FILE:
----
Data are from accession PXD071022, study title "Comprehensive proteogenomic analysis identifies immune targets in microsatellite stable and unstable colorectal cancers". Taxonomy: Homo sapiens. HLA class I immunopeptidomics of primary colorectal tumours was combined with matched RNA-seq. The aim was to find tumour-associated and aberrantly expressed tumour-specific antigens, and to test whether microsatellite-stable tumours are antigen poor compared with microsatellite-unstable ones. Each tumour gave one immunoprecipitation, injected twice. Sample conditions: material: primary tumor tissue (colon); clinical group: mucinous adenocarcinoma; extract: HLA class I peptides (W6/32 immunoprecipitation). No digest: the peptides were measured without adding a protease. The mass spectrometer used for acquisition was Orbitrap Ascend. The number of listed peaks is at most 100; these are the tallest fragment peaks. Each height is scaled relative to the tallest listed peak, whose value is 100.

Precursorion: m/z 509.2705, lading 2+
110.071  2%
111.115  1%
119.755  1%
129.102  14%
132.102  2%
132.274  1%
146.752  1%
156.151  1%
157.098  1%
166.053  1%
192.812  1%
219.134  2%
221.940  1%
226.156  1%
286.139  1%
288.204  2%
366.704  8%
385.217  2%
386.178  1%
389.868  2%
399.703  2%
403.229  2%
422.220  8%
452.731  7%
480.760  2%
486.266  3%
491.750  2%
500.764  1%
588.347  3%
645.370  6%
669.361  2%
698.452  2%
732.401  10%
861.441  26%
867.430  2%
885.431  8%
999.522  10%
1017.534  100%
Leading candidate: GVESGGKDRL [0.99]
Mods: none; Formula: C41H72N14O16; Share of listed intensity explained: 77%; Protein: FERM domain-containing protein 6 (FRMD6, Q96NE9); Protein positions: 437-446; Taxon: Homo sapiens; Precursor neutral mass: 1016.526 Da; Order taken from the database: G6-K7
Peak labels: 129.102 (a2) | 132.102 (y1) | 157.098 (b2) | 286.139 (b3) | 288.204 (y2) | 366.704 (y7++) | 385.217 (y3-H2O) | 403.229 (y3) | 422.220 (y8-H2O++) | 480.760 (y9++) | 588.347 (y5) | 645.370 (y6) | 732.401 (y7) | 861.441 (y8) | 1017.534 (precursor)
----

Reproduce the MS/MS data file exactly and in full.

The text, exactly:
Data are from accession PXD071022, study title "Comprehensive proteogenomic analysis identifies immune targets in microsatellite stable and unstable colorectal cancers". Taxonomy: Homo sapiens. HLA class I immunopeptidomics of primary colorectal tumours was combined with matched RNA-seq. The aim was to find tumour-associated and aberrantly expressed tumour-specific antigens, and to test whether microsatellite-stable tumours are antigen poor compared with microsatellite-unstable ones. Each tumour gave one immunoprecipitation, injected twice. Sample conditions: material: primary tumor tissue (colon); clinical group: mucinous adenocarcinoma; extract: HLA class I peptides (W6/32 immunoprecipitation). No digest: the peptides were measured without adding a protease. The mass spectrometer used for acquisition was Orbitrap Ascend. The number of listed peaks is at most 100; these are the tallest fragment peaks. Each height is scaled relative to the tallest listed peak, whose value is 100.

Precursorion: m/z 509.2705, lading 2+
110.071  2%
111.115  1%
119.755  1%
129.102  14%
132.102  2%
132.274  1%
146.752  1%
156.151  1%
157.098  1%
166.053  1%
192.812  1%
219.134  2%
221.940  1%
226.156  1%
286.139  1%
288.204  2%
366.704  8%
385.217  2%
386.178  1%
389.868  2%
399.703  2%
403.229  2%
422.220  8%
452.731  7%
480.760  2%
486.266  3%
491.750  2%
500.764  1%
588.347  3%
645.370  6%
669.361  2%
698.452  2%
732.401  10%
861.441  26%
867.430  2%
885.431  8%
999.522  10%
1017.534  100%
Leading candidate: GVESGGKDRL [0.99]
Mods: none; Formula: C41H72N14O16; Share of listed intensity explained: 77%; Protein: FERM domain-containing protein 6 (FRMD6, Q96NE9); Protein positions: 437-446; Taxon: Homo sapiens; Precursor neutral mass: 1016.526 Da; Order taken from the database: G6-K7
Peak labels: 129.102 (a2) | 132.102 (y1) | 157.098 (b2) | 286.139 (b3) | 288.204 (y2) | 366.704 (y7++) | 385.217 (y3-H2O) | 403.229 (y3) | 422.220 (y8-H2O++) | 480.760 (y9++) | 588.347 (y5) | 645.370 (y6) | 732.401 (y7) | 861.441 (y8) | 1017.534 (precursor)